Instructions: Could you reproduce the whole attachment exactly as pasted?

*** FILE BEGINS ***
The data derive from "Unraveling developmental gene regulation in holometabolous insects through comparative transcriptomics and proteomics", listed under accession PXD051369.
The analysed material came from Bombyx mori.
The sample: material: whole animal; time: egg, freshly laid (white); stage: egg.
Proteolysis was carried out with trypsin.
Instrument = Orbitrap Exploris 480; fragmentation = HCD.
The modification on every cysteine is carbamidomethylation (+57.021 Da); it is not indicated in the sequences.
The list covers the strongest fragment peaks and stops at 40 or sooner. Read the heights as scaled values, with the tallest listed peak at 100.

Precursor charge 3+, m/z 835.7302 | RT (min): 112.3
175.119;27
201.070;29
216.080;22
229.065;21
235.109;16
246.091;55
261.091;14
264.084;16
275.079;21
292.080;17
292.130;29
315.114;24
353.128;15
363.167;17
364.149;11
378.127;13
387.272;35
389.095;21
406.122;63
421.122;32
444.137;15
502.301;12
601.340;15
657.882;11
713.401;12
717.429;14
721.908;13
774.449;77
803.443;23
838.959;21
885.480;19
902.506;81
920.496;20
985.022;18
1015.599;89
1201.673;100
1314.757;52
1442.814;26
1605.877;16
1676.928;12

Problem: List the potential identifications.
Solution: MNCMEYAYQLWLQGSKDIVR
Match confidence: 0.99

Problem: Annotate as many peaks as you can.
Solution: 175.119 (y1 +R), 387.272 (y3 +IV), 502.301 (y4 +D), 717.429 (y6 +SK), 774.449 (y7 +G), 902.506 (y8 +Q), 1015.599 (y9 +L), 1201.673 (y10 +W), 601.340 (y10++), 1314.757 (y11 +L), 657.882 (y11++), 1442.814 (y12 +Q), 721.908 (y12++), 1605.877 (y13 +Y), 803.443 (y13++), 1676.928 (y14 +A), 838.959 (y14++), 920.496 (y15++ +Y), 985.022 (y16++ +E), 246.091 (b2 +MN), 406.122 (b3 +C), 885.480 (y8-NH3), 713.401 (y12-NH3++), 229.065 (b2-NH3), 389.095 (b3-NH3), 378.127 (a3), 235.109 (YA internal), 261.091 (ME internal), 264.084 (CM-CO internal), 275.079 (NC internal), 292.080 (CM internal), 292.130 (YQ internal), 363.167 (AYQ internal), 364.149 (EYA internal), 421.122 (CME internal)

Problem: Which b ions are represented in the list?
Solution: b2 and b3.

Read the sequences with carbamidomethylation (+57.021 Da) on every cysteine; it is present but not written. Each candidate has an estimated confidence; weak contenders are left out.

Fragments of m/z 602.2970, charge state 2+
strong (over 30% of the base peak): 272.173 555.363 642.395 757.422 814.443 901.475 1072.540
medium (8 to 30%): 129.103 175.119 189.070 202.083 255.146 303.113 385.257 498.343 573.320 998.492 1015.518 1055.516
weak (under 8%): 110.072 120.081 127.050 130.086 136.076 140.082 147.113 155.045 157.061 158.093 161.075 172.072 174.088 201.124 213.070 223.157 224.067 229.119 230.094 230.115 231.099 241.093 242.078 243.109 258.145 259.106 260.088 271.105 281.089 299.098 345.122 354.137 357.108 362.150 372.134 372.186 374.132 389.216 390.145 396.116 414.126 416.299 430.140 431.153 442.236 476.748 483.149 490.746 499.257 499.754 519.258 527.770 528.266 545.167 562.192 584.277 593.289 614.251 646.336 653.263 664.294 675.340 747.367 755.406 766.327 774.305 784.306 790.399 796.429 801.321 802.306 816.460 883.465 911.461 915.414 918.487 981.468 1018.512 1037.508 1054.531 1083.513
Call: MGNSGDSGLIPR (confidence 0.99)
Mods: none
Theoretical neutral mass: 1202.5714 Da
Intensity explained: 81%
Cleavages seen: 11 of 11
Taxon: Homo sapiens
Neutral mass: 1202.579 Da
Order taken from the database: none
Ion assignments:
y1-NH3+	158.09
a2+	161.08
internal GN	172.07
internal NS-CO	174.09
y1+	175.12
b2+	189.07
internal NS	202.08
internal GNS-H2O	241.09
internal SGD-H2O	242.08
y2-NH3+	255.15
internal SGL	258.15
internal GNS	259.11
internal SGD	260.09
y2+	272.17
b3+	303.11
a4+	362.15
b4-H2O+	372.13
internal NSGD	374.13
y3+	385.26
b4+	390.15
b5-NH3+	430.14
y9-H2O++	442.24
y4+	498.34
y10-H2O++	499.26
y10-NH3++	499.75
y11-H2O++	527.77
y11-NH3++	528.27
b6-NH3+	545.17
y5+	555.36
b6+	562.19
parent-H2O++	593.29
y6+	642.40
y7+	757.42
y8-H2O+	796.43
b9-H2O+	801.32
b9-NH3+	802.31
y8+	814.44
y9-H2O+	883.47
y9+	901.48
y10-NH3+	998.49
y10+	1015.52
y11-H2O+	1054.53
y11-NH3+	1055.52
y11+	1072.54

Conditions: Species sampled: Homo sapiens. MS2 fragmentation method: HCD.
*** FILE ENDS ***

The data derive from "Unraveling developmental gene regulation in holometabolous insects through comparative transcriptomics and proteomics", listed under accession PXD051369.
The analysed material came from Bombyx mori.
The sample: material: whole animal; time: egg, freshly laid (white); stage: egg.
Proteolysis was carried out with trypsin.
Instrument = Orbitrap Exploris 480; fragmentation = HCD.
The modification on every cysteine is carbamidomethylation (+57.021 Da); it is not indicated in the sequences.
The list covers the strongest fragment peaks and stops at 40 or sooner. Read the heights as scaled values, with the tallest listed peak at 100.

Precursor charge 3+, m/z 835.7302 | RT (min): 112.3
175.119;27
201.070;29
216.080;22
229.065;21
235.109;16
246.091;55
261.091;14
264.084;16
275.079;21
292.080;17
292.130;29
315.114;24
353.128;15
363.167;17
364.149;11
378.127;13
387.272;35
389.095;21
406.122;63
421.122;32
444.137;15
502.301;12
601.340;15
657.882;11
713.401;12
717.429;14
721.908;13
774.449;77
803.443;23
838.959;21
885.480;19
902.506;81
920.496;20
985.022;18
1015.599;89
1201.673;100
1314.757;52
1442.814;26
1605.877;16
1676.928;12

Problem: List the potential identifications.
Solution: MNCMEYAYQLWLQGSKDIVR
Match confidence: 0.99

Problem: Annotate as many peaks as you can.
Solution: 175.119 (y1 +R), 387.272 (y3 +IV), 502.301 (y4 +D), 717.429 (y6 +SK), 774.449 (y7 +G), 902.506 (y8 +Q), 1015.599 (y9 +L), 1201.673 (y10 +W), 601.340 (y10++), 1314.757 (y11 +L), 657.882 (y11++), 1442.814 (y12 +Q), 721.908 (y12++), 1605.877 (y13 +Y), 803.443 (y13++), 1676.928 (y14 +A), 838.959 (y14++), 920.496 (y15++ +Y), 985.022 (y16++ +E), 246.091 (b2 +MN), 406.122 (b3 +C), 885.480 (y8-NH3), 713.401 (y12-NH3++), 229.065 (b2-NH3), 389.095 (b3-NH3), 378.127 (a3), 235.109 (YA internal), 261.091 (ME internal), 264.084 (CM-CO internal), 275.079 (NC internal), 292.080 (CM internal), 292.130 (YQ internal), 363.167 (AYQ internal), 364.149 (EYA internal), 421.122 (CME internal)

Problem: Which b ions are represented in the list?
Solution: b2 and b3.

Read the sequences with carbamidomethylation (+57.021 Da) on every cysteine; it is present but not written. Each candidate has an estimated confidence; weak contenders are left out.

Fragments of m/z 602.2970, charge state 2+
strong (over 30% of the base peak): 272.173 555.363 642.395 757.422 814.443 901.475 1072.540
medium (8 to 30%): 129.103 175.119 189.070 202.083 255.146 303.113 385.257 498.343 573.320 998.492 1015.518 1055.516
weak (under 8%): 110.072 120.081 127.050 130.086 136.076 140.082 147.113 155.045 157.061 158.093 161.075 172.072 174.088 201.124 213.070 223.157 224.067 229.119 230.094 230.115 231.099 241.093 242.078 243.109 258.145 259.106 260.088 271.105 281.089 299.098 345.122 354.137 357.108 362.150 372.134 372.186 374.132 389.216 390.145 396.116 414.126 416.299 430.140 431.153 442.236 476.748 483.149 490.746 499.257 499.754 519.258 527.770 528.266 545.167 562.192 584.277 593.289 614.251 646.336 653.263 664.294 675.340 747.367 755.406 766.327 774.305 784.306 790.399 796.429 801.321 802.306 816.460 883.465 911.461 915.414 918.487 981.468 1018.512 1037.508 1054.531 1083.513
Call: MGNSGDSGLIPR (confidence 0.99)
Mods: none
Theoretical neutral mass: 1202.5714 Da
Intensity explained: 81%
Cleavages seen: 11 of 11
Taxon: Homo sapiens
Neutral mass: 1202.579 Da
Order taken from the database: none
Ion assignments:
y1-NH3+	158.09
a2+	161.08
internal GN	172.07
internal NS-CO	174.09
y1+	175.12
b2+	189.07
internal NS	202.08
internal GNS-H2O	241.09
internal SGD-H2O	242.08
y2-NH3+	255.15
internal SGL	258.15
internal GNS	259.11
internal SGD	260.09
y2+	272.17
b3+	303.11
a4+	362.15
b4-H2O+	372.13
internal NSGD	374.13
y3+	385.26
b4+	390.15
b5-NH3+	430.14
y9-H2O++	442.24
y4+	498.34
y10-H2O++	499.26
y10-NH3++	499.75
y11-H2O++	527.77
y11-NH3++	528.27
b6-NH3+	545.17
y5+	555.36
b6+	562.19
parent-H2O++	593.29
y6+	642.40
y7+	757.42
y8-H2O+	796.43
b9-H2O+	801.32
b9-NH3+	802.31
y8+	814.44
y9-H2O+	883.47
y9+	901.48
y10-NH3+	998.49
y10+	1015.52
y11-H2O+	1054.53
y11-NH3+	1055.52
y11+	1072.54

Conditions: Species sampled: Homo sapiens. MS2 fragmentation method: HCD.